Growing number of Alberta students home sick as flu, COVID-19 and RSV cases trend upwards
Calgary Board of Education says about 12% of students were home sick this week
The number of students staying home from school in Calgary continues to grow, as cases of respiratory viruses like influenza, RSV and COVID-19 trend upwards across the city and in nearby communities.
In an emailed statement, the Calgary Board of Education said about 12 per cent — or about 15,000 — students stayed home sick this week, rising from 8.8 per cent last week and about four per cent in October.
The Calgary Catholic School District says they're seeing more than 10 per cent of students absent at about two dozen of their 117 schools.
It's not very surprising to Medeana Moussa, executive director of Support Our Students Alberta, who says she has two of her four children home sick this week.
"Anecdotally, in my community, we're seeing a lot of kids missing school," she said in an interview with the Calgary Eyeopener.
"So the picture is starting to come into focus that maybe this is what they meant by the new normal, and I think it's catching a lot of schools and parents and students off guard."
School boards are required to notify Alberta Health Services when absenteeism due to illness reaches 10 per cent at any particular school.
15 per cent of schools at the CBE and 20 per cent of schools at the CCSD have reached that threshold.
It's a similar story across the province, with Edmonton schools being some of the hardest hit. As of Wednesday, about 76 per cent of Edmonton public schools had at least 10 per cent of their students absent, according to data from the school board.
AHS officials say an increase in respiratory illnesses is expected over the winter, but the province is experiencing more cases than it normally does this time of year.
With pediatric emergency departments seeing high volumes, they're urging people to do anything they can to prevent the spread of these illnesses.
Viral infections increasing provincewide
According to the latest wastewater sampling data, collected by the University of Calgary, influenza, RSV and COVID-19 cases have continued rising steadily in the city since late September.
Dr. Margot McLean is president of the Calgary and Area Medical Staff Society and a family doctor. She says she's seen a huge increase in the number of kids coming into her office sick.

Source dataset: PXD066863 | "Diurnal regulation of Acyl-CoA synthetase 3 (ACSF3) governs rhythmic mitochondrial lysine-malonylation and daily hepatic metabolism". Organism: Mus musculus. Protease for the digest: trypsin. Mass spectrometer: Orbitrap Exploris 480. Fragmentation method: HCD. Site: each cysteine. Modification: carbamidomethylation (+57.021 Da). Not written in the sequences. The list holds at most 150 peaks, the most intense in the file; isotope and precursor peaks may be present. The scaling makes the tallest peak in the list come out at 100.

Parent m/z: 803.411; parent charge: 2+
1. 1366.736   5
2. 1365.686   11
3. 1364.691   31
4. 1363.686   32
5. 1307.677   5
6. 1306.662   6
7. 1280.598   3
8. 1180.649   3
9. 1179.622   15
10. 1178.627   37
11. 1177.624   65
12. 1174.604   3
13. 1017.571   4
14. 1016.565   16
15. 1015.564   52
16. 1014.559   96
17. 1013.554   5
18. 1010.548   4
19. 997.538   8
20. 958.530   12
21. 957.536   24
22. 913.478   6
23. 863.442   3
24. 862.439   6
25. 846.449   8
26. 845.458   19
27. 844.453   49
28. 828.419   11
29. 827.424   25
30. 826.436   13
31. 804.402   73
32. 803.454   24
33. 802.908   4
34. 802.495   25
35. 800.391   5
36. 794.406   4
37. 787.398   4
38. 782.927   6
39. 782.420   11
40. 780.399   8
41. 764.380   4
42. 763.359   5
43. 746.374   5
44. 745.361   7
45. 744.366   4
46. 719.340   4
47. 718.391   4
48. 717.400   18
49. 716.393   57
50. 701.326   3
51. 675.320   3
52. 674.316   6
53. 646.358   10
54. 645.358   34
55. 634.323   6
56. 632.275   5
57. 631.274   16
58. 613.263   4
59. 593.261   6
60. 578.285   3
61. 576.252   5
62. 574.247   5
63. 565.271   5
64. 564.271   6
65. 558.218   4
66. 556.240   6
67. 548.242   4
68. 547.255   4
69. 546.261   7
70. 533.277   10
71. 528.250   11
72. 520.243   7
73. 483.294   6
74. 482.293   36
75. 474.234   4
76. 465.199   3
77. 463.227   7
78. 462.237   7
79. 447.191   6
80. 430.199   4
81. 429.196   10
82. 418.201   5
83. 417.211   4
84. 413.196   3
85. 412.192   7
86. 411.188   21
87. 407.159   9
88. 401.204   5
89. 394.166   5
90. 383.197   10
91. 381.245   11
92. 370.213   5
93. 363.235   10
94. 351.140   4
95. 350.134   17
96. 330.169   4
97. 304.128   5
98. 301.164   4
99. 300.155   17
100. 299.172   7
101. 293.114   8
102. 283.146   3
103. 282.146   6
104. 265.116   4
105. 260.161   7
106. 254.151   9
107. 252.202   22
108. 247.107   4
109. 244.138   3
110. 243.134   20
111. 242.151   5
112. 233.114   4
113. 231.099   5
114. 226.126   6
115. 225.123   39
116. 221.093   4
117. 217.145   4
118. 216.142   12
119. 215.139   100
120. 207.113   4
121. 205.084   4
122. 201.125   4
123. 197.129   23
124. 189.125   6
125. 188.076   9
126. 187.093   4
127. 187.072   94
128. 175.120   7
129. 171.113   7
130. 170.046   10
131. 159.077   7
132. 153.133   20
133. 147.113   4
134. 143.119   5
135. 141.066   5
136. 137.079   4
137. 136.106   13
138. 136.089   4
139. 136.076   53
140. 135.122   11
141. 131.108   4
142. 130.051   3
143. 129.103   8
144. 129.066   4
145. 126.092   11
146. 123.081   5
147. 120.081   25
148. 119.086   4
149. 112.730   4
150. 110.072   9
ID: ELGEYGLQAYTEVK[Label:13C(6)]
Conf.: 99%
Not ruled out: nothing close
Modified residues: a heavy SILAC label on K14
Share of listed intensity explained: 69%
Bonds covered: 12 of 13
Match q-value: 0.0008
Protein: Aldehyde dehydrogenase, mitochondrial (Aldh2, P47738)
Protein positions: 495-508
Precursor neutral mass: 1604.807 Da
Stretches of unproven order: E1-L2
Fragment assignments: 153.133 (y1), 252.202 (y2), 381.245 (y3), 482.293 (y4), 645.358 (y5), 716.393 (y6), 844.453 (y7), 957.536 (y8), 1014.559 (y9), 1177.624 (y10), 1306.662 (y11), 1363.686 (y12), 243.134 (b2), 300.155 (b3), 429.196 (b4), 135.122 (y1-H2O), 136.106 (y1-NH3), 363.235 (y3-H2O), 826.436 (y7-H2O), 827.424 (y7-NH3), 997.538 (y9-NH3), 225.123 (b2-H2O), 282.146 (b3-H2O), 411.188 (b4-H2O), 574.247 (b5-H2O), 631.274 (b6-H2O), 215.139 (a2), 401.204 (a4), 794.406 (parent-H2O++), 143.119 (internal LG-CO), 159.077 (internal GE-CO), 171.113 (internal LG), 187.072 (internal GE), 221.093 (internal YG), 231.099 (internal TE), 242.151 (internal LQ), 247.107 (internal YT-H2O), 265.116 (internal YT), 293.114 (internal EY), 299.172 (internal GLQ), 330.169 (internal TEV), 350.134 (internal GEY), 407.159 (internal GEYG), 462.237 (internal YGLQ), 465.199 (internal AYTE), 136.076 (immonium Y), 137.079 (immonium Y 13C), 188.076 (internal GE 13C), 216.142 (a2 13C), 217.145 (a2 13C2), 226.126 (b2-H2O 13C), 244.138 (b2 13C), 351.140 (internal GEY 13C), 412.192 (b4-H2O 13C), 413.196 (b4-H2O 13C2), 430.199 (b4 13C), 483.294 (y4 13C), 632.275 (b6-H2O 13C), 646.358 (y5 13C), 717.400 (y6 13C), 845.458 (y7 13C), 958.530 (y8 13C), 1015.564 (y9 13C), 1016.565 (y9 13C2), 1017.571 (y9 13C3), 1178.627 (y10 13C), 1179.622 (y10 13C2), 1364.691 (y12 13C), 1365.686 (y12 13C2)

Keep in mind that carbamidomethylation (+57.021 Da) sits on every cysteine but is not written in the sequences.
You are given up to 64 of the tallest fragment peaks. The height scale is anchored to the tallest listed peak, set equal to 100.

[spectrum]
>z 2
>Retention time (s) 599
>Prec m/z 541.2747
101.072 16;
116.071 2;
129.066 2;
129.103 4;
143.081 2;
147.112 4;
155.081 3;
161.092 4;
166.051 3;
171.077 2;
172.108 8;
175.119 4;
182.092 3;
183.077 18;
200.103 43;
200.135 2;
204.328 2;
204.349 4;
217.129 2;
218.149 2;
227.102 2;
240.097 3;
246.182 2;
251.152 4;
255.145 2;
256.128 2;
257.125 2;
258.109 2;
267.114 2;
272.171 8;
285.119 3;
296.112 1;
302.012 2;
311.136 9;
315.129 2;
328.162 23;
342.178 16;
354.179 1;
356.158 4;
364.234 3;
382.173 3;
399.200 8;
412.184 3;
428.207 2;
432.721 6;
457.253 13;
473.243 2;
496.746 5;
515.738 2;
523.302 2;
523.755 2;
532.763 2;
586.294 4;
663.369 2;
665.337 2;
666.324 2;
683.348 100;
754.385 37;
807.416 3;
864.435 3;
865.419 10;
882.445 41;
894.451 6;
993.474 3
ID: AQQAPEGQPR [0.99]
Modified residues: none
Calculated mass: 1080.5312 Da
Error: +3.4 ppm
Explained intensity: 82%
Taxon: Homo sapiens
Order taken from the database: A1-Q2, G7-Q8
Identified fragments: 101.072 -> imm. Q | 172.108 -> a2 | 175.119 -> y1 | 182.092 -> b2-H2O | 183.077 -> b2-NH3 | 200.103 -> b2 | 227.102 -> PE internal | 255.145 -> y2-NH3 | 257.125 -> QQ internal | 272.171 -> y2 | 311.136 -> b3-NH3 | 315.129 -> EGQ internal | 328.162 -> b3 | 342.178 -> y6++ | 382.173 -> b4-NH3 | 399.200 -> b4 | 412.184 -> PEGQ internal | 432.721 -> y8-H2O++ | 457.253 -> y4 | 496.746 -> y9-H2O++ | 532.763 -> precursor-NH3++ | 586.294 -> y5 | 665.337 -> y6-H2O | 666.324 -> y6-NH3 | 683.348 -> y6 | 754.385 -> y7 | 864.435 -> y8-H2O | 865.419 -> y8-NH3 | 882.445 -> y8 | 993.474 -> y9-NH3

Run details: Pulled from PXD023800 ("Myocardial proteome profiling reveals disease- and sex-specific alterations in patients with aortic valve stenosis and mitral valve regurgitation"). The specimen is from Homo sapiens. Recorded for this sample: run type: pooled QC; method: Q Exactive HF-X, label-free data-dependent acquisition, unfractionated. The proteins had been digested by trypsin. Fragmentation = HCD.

"We knew in the summer that there was going to be a big surge in viral infections … especially with the lifting of the restrictions and also the fact that we really didn't have a fall, winter viral season for a couple of years," she said.
"So some of that natural immunity would have waned."
Just like a vaccine, immunity wanes over time, McLean explained, and the same thing happens with natural immunity to seasonal illnesses.
And since several viruses are circulating at once, it's causing some kids to get sick multiple times, according to Dr. Bonnie Islam, a pediatrician in Edmonton.
She's heard from several parents who say their child has been sick for months.
"When you really get a history, it's more likely that they're just getting recurrent viral illnesses. So they get one virus, they might get better for a day or two, pick up another virus and are sick again," she said.
Dr. Shazma Mithani, emergency physician at Royal Alexandra Hospital and Stollery Children's Hospital in Edmonton, says the fact that kids are getting sick doesn't mean their immune systems are weak.
"Our immune systems have been working and fighting over the last two years for lots of different reasons that might not be for the common viruses that we're seeing, but for every other thing that's around us," she said in an interview with Alberta at Noon.
"They're developing and active every day."
Added educational assistants
But while a particularly harsh season for respiratory illnesses continues, she says it's worth considering having kids at hard hit schools wear masks so they don't end up missing class.
Parents like Moussa say they want to see more support, such as added educational assistants, to ensure student learning isn't further impacted after years of pandemic restrictions.
"We just feel a little bit abandoned," she said.
"I think when we talked about the new normal, everyone had a lot of hope that this was going to be a year without the disruptions to learning, to education, to activities, to being able to interact in the classroom like we had before."
In a joint statement, Alberta's Ministry of Health and the Ministry of Education said they continue to prioritize the safety and wellbeing of students.
"We encourage Albertans to judge their risk at any point in time and take appropriate precautions, including wearing a mask if they choose … we're transitioning back to longstanding practices to manage respiratory infections in general," the statement reads.
"Education's new mandate letter directs the Minister of Education to explore short-term and long-term strategies to address the need to add a significant number of educational assistants in Alberta schools."
Meantime, health authorities recommend students continue to prioritize hand hygiene, vaccination and staying home when they're sick.
School officials say they're continuing to monitor where classroom adjustments may be required due to absences.
So for now, Moussa says her and her family will continue rolling with the punches.
"Our kids have missed lots of school and we want to get back to normalcy. And unfortunately, it doesn't look like that's happening this fall."
With files from Judy Aldous, Elizabeth Withey, Andrew Brown